I disagree strongly with the premise behind the article, “Does NCUA Disdain the Dual System?” (Aug. 8 issue, page 1). It’s important to set the record straight.
The NCUA works closely and cooperatively with state regulators, appropriate to our role as the federal insurer for state-chartered credit unions.
State supervisory authorities often avail themselves of NCUA training, hardware, software and other resources as they conduct examinations. Especially when state regulatory budgets are tight, state authorities often request and receive NCUA assistance in conducting exams for state charters.
The NCUA has successfully worked together with state supervisory authorities through these difficult economic times to prevent credit union failures, especially in economically devastated states.
In particular, we were able to prevent the failures of seven CAMEL 4 and 5 credit unions with more than $1 billion in assets each. Several of those credit unions were state chartered, but the NCUA was able to intervene because the state authorities concurred on their troubled condition.
In some cases, NCUA and the state authority wrote very prescriptive letters of understanding and agreement, holding troubled credit unions accountable to reduce their risks by specific deadlines.
In other cases, the NCUA approved new CEOs with expertise in areas of risks that were threatening troubled credit unions.
In the most extreme cases, the state authorities or the NCUA conserved troubled credit unions, and an NCUA-appointed management team immediately ceased high-risk operations.
I am pleased to report that in all of these cases, the credit unions are stabilized. They are no longer in imminent danger of failing.
However, what would have happened if the state authorities had not concurred on their troubled condition? If those troubled credit unions had failed, they could have cost all federally insured credit unions–state and federal charters–hundreds of millions of dollars in insurance premiums.
That’s why the NCUA board proposed a clarification to the troubled condition rule and published it for public comment. (The comment period is open until Oct. 1.) Our intention is to protect all credit unions against potential losses to the NCUSIF.
The proposed rule would resolve the rare situations where NCUA and the state supervisory authority differ on a CAMEL rating that determines whether a state-chartered credit union should be classified in troubled condition (CAMEL 4 or 5).
Specifically, in less than 4% of all cases, a state supervisory authority rates a state-chartered credit union a CAMEL 3, but NCUA rates it a CAMEL 4. Under the current NCUA rule, the state authority’s CAMEL 3 rating prevails, and the state-chartered credit union is not classified in troubled condition.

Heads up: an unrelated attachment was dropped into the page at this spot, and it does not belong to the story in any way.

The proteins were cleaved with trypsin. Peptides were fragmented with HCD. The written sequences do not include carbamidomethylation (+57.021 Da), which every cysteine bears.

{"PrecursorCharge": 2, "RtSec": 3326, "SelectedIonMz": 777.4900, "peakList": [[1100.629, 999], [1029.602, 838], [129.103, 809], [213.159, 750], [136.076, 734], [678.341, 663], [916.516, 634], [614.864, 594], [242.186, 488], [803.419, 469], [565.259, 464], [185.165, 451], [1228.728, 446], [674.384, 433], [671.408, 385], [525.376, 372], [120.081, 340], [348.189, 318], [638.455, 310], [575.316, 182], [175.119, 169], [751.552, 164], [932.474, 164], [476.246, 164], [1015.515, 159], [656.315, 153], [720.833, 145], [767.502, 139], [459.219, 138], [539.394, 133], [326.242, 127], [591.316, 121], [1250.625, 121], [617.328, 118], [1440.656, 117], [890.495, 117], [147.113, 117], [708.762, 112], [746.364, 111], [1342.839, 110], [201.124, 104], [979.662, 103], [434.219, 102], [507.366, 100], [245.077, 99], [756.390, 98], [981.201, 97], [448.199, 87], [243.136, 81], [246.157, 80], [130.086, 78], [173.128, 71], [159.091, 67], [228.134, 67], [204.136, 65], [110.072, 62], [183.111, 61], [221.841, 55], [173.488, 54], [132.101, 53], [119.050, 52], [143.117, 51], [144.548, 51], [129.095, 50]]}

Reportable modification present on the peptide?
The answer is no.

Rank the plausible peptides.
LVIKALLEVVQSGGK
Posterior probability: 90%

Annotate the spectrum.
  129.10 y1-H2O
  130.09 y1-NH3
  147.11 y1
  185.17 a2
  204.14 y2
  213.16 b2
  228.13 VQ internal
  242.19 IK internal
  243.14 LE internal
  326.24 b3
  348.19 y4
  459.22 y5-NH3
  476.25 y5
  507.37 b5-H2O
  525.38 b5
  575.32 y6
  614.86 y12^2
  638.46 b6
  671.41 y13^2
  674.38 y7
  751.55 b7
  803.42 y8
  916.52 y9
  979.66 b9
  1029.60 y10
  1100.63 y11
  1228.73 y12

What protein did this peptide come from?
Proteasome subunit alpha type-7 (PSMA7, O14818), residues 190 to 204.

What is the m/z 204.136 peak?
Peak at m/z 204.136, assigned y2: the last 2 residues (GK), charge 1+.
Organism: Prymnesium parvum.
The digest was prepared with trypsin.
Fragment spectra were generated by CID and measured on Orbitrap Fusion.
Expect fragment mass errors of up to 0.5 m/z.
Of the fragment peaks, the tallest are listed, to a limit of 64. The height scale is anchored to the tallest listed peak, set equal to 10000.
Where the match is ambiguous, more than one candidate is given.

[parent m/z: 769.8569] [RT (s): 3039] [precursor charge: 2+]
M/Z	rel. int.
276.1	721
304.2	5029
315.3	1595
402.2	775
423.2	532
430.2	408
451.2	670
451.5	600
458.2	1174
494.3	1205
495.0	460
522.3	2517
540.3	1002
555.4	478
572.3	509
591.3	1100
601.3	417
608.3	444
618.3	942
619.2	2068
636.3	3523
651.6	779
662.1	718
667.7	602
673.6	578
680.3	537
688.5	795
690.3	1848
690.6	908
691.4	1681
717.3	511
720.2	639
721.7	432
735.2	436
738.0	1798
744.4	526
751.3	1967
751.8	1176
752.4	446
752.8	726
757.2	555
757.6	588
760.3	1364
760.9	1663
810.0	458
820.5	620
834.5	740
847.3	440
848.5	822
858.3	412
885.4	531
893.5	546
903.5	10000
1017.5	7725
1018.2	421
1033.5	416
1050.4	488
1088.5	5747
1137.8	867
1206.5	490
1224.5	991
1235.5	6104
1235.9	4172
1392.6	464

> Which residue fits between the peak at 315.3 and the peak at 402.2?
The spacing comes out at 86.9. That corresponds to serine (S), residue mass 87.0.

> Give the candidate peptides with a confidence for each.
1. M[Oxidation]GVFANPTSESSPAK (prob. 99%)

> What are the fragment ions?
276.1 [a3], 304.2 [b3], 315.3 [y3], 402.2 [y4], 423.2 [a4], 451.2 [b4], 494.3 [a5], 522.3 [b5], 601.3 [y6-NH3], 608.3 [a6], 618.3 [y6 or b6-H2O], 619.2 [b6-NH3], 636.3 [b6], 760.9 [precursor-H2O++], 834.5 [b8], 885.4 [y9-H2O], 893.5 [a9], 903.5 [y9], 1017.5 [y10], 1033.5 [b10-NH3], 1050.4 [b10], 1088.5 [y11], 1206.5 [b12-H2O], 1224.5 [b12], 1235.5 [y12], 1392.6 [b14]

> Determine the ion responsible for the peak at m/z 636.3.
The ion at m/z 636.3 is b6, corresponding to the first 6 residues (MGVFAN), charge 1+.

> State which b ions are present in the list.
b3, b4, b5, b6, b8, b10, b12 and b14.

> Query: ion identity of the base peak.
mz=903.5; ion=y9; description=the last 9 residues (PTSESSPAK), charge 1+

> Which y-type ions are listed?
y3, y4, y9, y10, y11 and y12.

When that happens, NACU cannot delegate responsibility for possible NCUSIF losses and still responsibly adhere to our congressional mandate to limit losses. Both the Government Accountability Office and the NCUA’s Inspector General concluded that the NCUA should act sooner to prevent losses as soon as a troubled condition is detected.
In addition, overall NCUSIF performance metrics and accounting for loss reserves are not as precise as they could be because the fund is not specifically accounting for every credit union that NCUA rates in troubled condition.
Conversely, if the NCUA rates a state-chartered credit union a CAMEL 3, but the state authority rates it a CAMEL 4, NCUA will re-classify the credit union as in troubled condition.
The NCUA’s internal policies dictate that in order for to NCUA to specifically determine a state-chartered credit union is in troubled condition, the NCUA must conduct an on-site inspection and consult with the state authority.
The practical effect of enacting this rule as proposed is that when the NCUA rates a state-chartered credit union a CAMEL 4 when the state authority rates it a CAMEL 3, NCUA would be able to invoke enhanced supervisory actions to protect all credit unions from losses. That’s the bottom line.
This proposed rule is not intended to limit any current authority of, or in any way to disparage, my state supervisory authority colleagues.
Nonetheless, as the insurer, NCUA has a responsibility to minimize losses to the NCUSIF that result from failures–failures paid by all federally insured credit unions, including state charters as well as federal charters.
The management and supervision of troubled credit unions are critical factors to their survival. NCUA does not discriminate between troubled state or federal credit unions–and neither should our rule.
Debbie Matz is chairman of the NCUA.
Contact 703-518-6309 or firstname.lastname@example.org